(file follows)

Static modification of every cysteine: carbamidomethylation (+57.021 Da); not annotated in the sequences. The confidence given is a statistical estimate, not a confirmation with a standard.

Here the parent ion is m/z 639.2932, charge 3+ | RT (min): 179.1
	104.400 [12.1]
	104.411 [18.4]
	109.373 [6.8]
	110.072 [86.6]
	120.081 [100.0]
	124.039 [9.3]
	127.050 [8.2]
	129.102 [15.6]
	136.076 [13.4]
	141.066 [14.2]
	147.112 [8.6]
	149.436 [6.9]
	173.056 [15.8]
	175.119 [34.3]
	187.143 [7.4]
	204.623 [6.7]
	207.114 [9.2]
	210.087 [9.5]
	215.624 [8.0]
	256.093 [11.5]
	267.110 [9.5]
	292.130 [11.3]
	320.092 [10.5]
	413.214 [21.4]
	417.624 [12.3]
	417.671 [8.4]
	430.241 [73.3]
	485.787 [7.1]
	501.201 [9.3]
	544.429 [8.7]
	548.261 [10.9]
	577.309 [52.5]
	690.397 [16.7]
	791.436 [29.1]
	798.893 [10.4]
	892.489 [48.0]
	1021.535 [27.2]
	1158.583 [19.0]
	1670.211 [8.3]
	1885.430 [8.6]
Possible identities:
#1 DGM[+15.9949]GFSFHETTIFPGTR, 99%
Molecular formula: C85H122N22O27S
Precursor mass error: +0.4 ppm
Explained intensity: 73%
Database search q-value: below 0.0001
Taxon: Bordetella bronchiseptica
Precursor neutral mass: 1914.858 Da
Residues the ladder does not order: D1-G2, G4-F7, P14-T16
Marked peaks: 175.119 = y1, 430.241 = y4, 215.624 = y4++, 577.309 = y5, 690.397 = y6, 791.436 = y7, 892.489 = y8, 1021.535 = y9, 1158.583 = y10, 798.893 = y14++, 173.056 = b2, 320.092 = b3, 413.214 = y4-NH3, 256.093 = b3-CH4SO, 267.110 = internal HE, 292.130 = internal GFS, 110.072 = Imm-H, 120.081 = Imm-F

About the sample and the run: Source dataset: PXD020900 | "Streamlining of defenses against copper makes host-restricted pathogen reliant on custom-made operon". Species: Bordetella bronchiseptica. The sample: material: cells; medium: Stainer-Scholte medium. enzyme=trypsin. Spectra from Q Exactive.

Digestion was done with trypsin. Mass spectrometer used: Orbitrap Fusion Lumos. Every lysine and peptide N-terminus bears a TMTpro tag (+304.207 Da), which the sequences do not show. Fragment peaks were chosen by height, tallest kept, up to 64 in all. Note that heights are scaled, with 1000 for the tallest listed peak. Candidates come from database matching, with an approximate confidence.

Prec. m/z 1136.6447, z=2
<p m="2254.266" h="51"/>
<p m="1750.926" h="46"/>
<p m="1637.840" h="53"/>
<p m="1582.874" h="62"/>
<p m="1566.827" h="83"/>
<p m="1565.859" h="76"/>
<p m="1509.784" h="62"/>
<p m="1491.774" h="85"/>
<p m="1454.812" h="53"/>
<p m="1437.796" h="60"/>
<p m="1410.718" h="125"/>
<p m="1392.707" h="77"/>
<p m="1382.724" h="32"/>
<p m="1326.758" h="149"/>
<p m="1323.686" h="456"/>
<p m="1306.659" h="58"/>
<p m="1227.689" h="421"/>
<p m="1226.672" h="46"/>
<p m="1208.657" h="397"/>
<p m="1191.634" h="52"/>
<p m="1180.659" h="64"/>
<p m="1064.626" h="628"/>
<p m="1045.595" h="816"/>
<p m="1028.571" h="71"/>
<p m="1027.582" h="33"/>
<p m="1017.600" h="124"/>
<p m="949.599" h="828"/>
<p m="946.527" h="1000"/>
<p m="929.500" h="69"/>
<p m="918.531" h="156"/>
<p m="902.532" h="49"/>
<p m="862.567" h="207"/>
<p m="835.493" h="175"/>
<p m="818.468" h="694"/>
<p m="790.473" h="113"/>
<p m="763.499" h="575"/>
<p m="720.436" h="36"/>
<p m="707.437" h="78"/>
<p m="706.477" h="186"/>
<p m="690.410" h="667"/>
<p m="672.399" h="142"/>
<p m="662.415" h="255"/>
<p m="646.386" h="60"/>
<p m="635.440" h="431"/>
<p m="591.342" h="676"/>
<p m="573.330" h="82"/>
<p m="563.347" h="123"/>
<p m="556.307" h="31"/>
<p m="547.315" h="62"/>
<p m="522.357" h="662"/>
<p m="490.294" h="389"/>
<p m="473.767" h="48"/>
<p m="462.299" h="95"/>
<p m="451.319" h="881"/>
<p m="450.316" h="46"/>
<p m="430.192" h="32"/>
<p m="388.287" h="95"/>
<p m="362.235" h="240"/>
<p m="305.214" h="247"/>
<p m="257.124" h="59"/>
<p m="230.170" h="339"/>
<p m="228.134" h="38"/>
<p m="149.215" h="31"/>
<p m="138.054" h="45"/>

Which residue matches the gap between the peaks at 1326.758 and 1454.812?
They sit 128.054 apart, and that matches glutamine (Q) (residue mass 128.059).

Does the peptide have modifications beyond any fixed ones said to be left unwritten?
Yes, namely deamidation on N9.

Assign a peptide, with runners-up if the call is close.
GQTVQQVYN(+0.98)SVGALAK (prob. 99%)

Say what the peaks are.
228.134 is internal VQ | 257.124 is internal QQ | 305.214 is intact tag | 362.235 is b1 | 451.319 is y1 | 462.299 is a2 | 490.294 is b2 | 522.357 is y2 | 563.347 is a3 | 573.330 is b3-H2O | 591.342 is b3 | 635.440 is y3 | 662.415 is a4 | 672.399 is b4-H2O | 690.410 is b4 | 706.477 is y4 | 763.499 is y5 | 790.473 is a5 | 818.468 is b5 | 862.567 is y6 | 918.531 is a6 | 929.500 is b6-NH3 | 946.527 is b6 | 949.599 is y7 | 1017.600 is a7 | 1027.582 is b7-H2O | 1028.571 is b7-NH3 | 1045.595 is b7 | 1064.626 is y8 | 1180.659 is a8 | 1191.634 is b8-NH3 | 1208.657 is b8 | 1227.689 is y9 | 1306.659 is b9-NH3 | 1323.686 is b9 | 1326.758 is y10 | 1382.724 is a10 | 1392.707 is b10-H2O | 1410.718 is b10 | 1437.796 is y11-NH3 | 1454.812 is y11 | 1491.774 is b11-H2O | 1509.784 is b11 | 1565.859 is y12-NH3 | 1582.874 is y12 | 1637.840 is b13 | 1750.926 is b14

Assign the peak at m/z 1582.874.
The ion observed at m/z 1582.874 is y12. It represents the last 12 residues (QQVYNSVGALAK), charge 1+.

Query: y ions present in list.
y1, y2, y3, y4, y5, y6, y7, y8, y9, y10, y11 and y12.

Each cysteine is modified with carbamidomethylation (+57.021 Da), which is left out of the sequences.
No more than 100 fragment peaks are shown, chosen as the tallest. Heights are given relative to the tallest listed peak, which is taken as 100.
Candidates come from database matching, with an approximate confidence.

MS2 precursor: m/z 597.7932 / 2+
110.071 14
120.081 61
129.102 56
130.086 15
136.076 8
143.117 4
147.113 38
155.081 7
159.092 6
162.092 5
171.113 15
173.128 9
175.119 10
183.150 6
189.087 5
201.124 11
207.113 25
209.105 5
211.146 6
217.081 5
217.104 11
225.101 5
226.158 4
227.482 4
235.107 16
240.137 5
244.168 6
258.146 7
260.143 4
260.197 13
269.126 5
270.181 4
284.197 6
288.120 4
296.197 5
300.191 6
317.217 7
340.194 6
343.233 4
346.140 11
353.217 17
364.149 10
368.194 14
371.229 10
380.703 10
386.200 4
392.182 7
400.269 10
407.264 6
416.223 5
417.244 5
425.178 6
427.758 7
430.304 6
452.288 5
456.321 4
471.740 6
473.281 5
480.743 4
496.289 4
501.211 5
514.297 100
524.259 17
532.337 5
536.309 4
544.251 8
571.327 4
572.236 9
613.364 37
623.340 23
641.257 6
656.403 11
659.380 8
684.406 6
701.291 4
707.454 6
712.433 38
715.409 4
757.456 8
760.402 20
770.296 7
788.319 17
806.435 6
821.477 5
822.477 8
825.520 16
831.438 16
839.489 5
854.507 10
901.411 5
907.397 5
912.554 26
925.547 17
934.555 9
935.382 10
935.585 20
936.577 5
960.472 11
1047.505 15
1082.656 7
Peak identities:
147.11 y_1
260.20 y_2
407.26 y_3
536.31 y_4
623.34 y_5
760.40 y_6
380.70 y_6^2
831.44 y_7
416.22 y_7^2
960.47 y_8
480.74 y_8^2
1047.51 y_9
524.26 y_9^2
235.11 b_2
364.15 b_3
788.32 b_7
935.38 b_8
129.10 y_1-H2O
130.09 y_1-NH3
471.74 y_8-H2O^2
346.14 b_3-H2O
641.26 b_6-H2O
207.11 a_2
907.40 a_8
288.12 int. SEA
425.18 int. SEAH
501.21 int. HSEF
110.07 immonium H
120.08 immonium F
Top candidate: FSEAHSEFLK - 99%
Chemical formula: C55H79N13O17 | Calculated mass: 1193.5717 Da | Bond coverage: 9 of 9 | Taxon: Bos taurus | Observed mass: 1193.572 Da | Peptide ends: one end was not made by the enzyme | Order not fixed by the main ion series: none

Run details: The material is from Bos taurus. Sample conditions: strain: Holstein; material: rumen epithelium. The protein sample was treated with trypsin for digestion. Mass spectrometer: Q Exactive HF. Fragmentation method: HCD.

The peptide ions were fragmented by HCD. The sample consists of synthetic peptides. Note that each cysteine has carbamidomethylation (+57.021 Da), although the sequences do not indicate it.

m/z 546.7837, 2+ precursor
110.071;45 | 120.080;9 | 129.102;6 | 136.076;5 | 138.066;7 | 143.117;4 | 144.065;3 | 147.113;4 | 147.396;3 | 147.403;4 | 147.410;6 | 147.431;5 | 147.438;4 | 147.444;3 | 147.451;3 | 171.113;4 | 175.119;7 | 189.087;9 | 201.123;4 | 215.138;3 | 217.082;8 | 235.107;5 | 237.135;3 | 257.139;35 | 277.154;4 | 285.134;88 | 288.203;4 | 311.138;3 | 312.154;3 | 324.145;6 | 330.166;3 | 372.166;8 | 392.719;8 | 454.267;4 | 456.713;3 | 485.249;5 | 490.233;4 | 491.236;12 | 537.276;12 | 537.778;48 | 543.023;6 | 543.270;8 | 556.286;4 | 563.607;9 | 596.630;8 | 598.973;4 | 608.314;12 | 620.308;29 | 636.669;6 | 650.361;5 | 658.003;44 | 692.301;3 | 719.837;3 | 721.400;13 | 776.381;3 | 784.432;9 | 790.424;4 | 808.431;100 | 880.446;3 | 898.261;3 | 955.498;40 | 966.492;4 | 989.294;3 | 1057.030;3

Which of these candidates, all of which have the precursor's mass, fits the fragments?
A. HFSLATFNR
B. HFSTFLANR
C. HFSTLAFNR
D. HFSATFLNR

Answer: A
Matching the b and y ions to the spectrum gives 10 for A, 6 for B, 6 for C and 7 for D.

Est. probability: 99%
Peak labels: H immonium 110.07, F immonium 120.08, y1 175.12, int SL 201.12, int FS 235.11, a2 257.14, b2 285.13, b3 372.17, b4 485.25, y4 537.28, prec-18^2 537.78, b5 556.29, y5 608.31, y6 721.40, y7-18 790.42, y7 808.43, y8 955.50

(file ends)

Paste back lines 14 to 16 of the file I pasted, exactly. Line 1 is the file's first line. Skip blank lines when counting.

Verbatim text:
	149.436 [6.9]
	173.056 [15.8]
	175.119 [34.3]